Strategists See 2018 Looking a Lot Like a Repeat of This YearBy
Synchronized growth, strong earnings, muted inflation in store
Risk assets set to extend returns, according to forecasts
Synchronized global growth, strong earnings, muted inflation and central bankers looking to take their foot off the gas: that’s been the story of 2017, and next year could be a straight sequel.
As the year heads into its closing stretch, strategists are beginning to report on their outlook for 2018. Here is a summary of some of those views.
UBS: “Is there room to grow and normalize?”
- The pivotal question for 2018 becomes whether the macro environment provides room for markets to grow. Although 2017’s momentum may be hard to repeat, projections show space for the economy to expand. A combination of solid growth, low but gently rising core inflation, and relatively easy financial conditions allow space for policy makers to normalize policy further in 2018. Low inflation also gives them the option to reverse course if risks emerge.
- Bullish on European and Japanese equities, favoring capex-exposed sectors in Europe and cyclical stocks in Japan. A 7 percent to 9 percent return from U.S. stocks is a reasonable expectation for 2018.
- Expects dollar weakness against the euro, strength against the Canadian dollar and Japanese yen.
- Targeting a 2.7 percent 10-year Treasury yield at the end of 2018, and a bund yield of 0.9 percent.
- For emerging markets, expects 8 percent to 10 percent returns in equities and 5 percent in dollar terms in local-currency bonds. Sees hard-currency sovereign debt spreads widening and currencies steady against the dollar.
- In credit, prefers U.S. high-yield over investment-grade but sees spreads and default rates moving modestly higher. The search for yield should keep a strong bid for euro credit.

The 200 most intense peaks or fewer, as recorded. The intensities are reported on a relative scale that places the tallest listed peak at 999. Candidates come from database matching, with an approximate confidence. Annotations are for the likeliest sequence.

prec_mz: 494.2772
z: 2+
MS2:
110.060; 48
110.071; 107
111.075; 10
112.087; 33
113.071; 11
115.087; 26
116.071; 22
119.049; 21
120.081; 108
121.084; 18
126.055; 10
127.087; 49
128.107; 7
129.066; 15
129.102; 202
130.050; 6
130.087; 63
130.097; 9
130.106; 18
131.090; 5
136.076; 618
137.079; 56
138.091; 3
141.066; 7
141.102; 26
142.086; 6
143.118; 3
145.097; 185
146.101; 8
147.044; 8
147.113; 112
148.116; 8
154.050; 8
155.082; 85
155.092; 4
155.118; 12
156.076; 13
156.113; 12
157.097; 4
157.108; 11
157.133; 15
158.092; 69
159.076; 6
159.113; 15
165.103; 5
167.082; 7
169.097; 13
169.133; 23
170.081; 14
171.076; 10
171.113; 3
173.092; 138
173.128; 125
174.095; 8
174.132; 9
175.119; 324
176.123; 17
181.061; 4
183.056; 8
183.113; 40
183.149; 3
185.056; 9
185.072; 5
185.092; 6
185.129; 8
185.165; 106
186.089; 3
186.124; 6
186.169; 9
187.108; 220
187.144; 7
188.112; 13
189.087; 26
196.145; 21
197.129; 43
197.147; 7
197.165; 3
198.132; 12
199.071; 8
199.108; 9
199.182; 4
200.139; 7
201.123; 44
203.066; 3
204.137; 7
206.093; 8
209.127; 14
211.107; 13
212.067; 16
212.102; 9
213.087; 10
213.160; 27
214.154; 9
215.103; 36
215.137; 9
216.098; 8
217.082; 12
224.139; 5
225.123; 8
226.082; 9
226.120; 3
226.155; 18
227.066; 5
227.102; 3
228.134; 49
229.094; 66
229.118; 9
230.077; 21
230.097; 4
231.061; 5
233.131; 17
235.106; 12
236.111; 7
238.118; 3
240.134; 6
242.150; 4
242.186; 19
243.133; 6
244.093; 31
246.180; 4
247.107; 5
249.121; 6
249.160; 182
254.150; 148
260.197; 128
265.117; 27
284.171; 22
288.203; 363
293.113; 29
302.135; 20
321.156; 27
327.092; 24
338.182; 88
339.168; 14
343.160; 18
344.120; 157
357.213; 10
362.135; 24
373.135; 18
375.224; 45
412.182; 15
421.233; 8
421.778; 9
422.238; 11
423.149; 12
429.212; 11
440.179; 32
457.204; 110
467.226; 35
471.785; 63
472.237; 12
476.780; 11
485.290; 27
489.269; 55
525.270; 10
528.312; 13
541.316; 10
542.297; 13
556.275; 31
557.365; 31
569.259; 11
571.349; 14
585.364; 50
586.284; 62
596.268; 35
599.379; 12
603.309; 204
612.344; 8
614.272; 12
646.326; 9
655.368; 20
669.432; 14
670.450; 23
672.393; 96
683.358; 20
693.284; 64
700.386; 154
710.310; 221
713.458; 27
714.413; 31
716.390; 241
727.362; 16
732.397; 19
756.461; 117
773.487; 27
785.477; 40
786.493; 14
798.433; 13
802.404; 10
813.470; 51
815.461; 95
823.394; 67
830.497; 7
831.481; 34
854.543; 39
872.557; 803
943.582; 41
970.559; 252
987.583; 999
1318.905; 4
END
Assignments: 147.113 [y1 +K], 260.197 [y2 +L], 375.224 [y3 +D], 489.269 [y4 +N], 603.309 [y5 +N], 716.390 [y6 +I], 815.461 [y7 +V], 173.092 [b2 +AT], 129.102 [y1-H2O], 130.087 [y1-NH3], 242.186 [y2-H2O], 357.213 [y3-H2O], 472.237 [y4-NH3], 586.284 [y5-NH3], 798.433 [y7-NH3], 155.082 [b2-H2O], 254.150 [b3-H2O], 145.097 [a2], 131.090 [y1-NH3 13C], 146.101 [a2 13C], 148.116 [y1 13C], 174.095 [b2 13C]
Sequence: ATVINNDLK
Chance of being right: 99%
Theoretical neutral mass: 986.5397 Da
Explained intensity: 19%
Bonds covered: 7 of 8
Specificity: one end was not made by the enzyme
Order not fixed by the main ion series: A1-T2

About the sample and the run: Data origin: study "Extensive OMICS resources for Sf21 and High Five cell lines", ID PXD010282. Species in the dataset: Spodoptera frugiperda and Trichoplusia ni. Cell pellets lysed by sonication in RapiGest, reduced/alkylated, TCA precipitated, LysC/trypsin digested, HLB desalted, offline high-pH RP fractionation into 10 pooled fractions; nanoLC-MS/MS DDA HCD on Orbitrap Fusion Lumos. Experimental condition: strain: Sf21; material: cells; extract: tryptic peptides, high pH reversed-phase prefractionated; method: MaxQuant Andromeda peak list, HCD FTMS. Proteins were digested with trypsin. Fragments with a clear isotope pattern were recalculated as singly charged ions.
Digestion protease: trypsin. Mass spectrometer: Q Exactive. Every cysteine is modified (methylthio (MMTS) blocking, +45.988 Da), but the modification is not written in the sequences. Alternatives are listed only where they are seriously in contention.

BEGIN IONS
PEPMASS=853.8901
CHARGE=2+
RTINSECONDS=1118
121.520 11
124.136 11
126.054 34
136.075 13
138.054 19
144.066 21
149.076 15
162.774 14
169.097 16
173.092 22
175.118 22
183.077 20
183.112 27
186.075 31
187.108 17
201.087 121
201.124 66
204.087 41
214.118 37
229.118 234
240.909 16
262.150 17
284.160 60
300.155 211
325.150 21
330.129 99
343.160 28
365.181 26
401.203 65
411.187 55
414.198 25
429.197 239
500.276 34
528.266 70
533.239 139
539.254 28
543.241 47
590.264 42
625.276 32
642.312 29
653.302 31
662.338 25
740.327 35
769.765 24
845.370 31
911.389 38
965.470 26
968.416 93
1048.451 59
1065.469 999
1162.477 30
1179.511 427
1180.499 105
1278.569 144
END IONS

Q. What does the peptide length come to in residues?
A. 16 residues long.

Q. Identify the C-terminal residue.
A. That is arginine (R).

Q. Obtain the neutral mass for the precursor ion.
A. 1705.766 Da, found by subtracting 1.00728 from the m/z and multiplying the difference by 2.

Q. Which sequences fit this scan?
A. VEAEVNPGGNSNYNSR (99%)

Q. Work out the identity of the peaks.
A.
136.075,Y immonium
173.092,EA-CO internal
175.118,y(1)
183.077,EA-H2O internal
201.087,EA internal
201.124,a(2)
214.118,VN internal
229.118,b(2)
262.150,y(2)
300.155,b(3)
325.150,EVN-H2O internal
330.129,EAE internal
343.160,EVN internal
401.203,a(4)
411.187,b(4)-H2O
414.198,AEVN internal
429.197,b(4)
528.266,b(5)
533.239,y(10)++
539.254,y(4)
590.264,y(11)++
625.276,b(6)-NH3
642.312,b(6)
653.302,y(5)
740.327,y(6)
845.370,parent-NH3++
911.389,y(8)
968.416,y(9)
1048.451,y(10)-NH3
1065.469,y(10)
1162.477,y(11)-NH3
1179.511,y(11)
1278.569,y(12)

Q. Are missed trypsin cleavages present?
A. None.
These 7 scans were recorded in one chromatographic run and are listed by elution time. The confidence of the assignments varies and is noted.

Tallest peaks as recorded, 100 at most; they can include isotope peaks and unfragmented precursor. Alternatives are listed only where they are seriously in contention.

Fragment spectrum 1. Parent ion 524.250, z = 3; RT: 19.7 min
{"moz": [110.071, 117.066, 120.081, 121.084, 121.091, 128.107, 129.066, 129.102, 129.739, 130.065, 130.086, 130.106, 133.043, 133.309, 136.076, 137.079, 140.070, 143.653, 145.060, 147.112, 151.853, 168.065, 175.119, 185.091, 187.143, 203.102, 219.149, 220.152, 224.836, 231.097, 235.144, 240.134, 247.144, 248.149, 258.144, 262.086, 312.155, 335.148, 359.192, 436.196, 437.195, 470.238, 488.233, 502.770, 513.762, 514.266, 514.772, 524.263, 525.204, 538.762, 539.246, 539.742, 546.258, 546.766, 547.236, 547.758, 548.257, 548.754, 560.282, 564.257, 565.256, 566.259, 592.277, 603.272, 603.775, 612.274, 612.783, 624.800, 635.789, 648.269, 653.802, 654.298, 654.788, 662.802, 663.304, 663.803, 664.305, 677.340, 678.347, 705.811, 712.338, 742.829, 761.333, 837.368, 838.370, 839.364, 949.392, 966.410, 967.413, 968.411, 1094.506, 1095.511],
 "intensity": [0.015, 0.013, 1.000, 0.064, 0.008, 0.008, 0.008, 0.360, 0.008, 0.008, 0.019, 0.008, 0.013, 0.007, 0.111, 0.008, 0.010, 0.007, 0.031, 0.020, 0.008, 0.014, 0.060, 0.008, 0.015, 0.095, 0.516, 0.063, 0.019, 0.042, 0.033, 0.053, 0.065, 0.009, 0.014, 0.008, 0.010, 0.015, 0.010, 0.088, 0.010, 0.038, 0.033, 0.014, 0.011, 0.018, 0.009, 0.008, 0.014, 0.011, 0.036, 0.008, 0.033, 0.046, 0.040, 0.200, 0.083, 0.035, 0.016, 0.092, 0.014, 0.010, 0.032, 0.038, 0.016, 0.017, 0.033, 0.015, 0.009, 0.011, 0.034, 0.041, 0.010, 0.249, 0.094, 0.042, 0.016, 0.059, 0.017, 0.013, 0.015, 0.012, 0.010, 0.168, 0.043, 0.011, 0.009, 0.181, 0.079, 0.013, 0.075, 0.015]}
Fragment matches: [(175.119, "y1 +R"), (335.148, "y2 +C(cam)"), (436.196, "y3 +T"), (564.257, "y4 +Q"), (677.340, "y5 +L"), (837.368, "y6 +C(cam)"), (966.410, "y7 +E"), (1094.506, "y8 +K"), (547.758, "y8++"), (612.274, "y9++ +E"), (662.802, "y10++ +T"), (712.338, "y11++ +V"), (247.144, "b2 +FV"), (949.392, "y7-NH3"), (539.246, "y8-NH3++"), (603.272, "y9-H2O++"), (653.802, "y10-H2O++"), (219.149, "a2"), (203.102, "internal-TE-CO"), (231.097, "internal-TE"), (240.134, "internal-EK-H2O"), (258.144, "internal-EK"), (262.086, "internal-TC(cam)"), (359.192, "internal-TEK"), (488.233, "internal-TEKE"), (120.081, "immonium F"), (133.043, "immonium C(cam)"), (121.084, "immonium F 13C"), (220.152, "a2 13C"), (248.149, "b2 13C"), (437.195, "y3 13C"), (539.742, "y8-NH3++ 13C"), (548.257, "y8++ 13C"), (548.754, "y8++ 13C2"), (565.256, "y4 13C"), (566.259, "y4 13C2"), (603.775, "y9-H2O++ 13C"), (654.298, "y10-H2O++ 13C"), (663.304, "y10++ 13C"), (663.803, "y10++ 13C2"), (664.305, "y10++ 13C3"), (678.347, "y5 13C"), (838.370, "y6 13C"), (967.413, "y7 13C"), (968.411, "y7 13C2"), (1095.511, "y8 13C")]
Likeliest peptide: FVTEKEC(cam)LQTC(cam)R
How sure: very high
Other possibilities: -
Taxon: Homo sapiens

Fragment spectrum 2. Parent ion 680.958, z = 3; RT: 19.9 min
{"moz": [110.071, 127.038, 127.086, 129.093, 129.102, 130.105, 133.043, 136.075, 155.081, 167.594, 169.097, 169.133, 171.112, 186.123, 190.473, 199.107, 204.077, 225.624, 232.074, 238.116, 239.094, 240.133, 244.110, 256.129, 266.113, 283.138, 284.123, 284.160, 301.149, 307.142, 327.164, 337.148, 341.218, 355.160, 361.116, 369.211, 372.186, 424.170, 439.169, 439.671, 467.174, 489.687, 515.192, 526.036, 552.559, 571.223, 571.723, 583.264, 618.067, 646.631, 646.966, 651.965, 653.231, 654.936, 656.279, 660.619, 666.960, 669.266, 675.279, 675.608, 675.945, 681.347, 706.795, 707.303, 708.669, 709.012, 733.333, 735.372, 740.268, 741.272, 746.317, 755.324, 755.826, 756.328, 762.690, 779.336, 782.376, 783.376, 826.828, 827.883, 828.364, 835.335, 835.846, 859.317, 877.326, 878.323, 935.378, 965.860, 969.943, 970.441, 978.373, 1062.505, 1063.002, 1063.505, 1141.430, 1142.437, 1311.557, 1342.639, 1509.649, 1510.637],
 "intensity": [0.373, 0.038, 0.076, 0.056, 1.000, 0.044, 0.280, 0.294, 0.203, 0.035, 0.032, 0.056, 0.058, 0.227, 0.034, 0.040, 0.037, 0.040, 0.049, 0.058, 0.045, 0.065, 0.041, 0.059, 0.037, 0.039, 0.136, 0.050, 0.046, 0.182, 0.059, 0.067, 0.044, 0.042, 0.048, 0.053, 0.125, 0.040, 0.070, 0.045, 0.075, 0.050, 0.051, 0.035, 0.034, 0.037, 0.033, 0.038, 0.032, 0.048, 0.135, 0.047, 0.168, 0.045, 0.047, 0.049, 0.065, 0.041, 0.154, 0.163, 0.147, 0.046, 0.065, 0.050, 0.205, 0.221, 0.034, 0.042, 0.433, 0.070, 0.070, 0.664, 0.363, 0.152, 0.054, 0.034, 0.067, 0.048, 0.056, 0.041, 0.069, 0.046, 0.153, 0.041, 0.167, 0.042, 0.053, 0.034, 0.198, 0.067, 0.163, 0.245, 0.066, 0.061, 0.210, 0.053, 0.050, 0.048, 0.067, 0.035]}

Barclays: “More of the same”
- The world economy will grow at 4 percent in 2018, with upside potential if the U.S. enacts significant tax reform. There is no sign that global inflation pressures pose a risk, either to the expansion or to markets. Investor concerns about coordinated tightening might pick up in the second half if the global output gap closes further and wage pressures finally surface, but central banks are unlikely to pose a risk to markets in the first half.
- Elevated valuations in most risk assets suggest less robust but positive future returns, not an imminent correction.
- Still likes equities over fixed income, expects bond markets to stay range-bound, and the dollar to resume its medium-term weakening trend after there is clarity on tax legislation.
- Fundamentals are very positive for emerging-market assets, but with term premiums depressed, recommends equities, real exchange rates and credit in the emerging-market space, rather than local-currency bonds.
UniCredit: “Solid growth and attractive markets in 2018”
- Strong global growth will continue in 2018, with the U.S. enjoying a short-term boost from tax cuts, the euro region retaining solid momentum and emerging markets generally in good shape. Major central banks are likely to withdraw stimulus very gradually. Growth prospects look less favorable in 2019.